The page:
AVON PARK — The bottom line for seven of the eight school board candidates: they endorsed the half-cent sales tax on the November ballot, but they weren’t warm for the Common Core standards, known in Florida as the Florida Standards.
Incumbent Ronnie Jackson could not attend.
William “Tres” Stephenson broke the ice on the tax question, which voters will decide on Nov. 6: whether to approve a new tax that would pay for technology and computers, school buses, classroom construction, maintenance, and safety and security.
“We need better financing,” said Stephenson, who advocated for a police officer “on campus at all times... But I’m concerned it’s not going to be pushed through.”
The school district “hasn’t bought a school bus in five years. It’s the fairest tax, and I hope it will be supported in November,” said Stephenson, who graduated school here. He has one daughter at Florida State University and another who is a high school senior. He is the president and general manager of Sebring International Raceway, which is owned by NASCAR.
Later in the two-hour forum, moderator Tina Gottus asked the tax question of all candidates: “If the half-cent sales tax proposal doesn’t pass, how will you meet the shortfall in capital needs?”
“I hope that doesn’t happen,” said Jill Compton, who was appointed by the governor to the board earlier this year after Andy Tuck resigned to take a state school board seat. But if the tax doesn’t pass, she said, school board members will do what they must with the current property tax.
“Do we need the half cent sales tax?” Clinton Culverhouse asked. “Yes we do. We need more than a half-cent sales tax.” An Avon Park firefighter, he has a daughter who will start middle school and a son who will start second grade this fall.
“The school board has the financial responsibility to make sure our schools are kept up,” Pep Hutchinson said. When the last tax proposed was defeated by the voters, “the school board borrowed $52 million. If it doesn’t pass, then we focus on construction. Some of our schools are embarrassing... We don’t need buses.” A self-described conservative, he has taught as a substitute, taught in a charter school, volunteered 1,000 hours to the school system, followed school issues through three legislative sessions, and donated more than 14,000 notebooks and pencils to students.
His mother teaches at Avon Elementary, said Trevor Murphy, and when it rains, “her classroom gets flooded. That’s something that can’t continue happening. This tax is a great way for us to spread the burden... among property owners and tourists. We need to view this as an opportunity to further invest in our children.” Murphy is a Highlands County native who has no children of his own, but four generations of his family live here. He started Murphy Ag Solutions, an agriculture supply company, in 2009.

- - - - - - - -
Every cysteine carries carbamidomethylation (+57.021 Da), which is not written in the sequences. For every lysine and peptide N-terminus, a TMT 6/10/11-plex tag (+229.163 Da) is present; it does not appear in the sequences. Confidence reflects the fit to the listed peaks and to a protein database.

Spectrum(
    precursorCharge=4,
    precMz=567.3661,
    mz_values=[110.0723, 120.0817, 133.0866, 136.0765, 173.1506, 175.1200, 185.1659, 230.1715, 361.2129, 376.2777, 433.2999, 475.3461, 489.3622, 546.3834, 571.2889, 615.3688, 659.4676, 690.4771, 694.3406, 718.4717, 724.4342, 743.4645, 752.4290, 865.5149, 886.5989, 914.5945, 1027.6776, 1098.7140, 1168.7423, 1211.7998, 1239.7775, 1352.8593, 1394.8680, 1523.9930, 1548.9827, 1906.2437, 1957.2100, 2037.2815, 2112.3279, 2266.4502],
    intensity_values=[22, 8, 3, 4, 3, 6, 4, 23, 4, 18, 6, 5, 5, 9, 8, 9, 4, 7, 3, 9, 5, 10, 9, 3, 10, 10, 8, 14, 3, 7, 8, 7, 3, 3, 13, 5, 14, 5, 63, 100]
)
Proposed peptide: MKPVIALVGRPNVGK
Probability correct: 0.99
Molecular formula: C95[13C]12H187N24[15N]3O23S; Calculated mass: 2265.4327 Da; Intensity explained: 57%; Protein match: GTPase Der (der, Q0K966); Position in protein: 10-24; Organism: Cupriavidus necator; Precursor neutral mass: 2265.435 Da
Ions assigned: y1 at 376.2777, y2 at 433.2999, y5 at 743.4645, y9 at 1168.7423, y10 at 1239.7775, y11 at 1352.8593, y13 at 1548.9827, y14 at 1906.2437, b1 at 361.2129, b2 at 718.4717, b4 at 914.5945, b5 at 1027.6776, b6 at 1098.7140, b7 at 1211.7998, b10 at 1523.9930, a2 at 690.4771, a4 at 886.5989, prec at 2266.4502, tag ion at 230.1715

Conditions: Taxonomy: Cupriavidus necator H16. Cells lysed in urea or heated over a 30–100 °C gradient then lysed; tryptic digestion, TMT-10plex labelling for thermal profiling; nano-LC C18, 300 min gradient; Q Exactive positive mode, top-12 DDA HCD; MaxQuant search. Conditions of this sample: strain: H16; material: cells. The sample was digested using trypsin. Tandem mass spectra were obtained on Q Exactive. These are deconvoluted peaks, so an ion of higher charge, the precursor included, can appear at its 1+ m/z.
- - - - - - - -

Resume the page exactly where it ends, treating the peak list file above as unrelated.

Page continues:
“We must have dry classrooms, fire alarms, etc.,” said Charlene Edwards. “We have to make sure all the health and safety items are corrected, then we put the rest on a prioritized list.” She has held positions on the boards of Healthy Start Coalition of Hardee, Highlands and Polk Counties, the Early Learning Coalition, the SFSC Advisory Committee for Early Childhood, and the Cub Scouts and Boy Scouts.
“The half-cent sales tax is a no-brainer if the trust of the community is there,” said Aljoe Hinson, an Avon Park native who has served on the city council and spent a career coaching sports and teaching math.
Asked by Gottus if they support Florida’s version of the Common Core standards adopted in 44 states, no candidate answered directly.
“The teachers need to comfortable,” said Hinson. “I don’t think they are comfortable, and that’s an issue. If you leave it up to the teachers, they can do what they need to do. I was taught by teachers who didn’t have all these rules, and I think I turned out pretty good. Tell them what to teach, not how to teach.”
“A lot of people have issues with Common Core,” Compton said, “but this is the current yardstick we are being measured by. We are in control of the curriculum at the local level.” She is a Lake Placid graduate, mother of twins, and a real estate agent.
“The biggest issue is accountability,” Culverhouse said. “We must hold every individual to a higher standard.”
“There’s a bigger problem,” Hutchinson said. Over a lifetime, a high school graduate will earn $500,000 more than a dropout, who will absorb $140,000 from the system. “The graduation rate is very important. How do we get to improve that?”
“Florida’s Common Core standards are promoting critical thinking,” Murphy said. Information is readily accessible to everyone via the Internet. “What are you going to do with it? That’s where critical thinking comes in.”
How will the board implement Common Core successfully, Edwards asked? “We need to address the achievement gap. It begins in the home, with the parent. We need to engage parents early and often, and make sure they are partners with our school system.”
“The federal government shouldn’t have been involved at all,” Stephenson said. “As with most of the standards, it is not a perfect set of standards, but I will follow them if elected.”
“I teach the curriculum,” said Compton. “I do not teach Common Core.”
Have they disagreed with previous school board decisions?
“I wish (Superintendent Wally) Cox had involved the business community in the tax referendum,” Stephenson said. “Bullying is a serious problem. It should be handled more consistently from the schools.”
“When a school board member is sitting up there and thinking about budget,” Edwards said, “I don’t think they’re thinking, ‘How does this affect the student?’”
“When someone brings an issue before the school board, the school board should have the courage to listen, and not make their minds up before the meeting,” Hinson said. “And this moving of the principals, and moving of the teachers. My nephew has had four different principals.”
School board candidates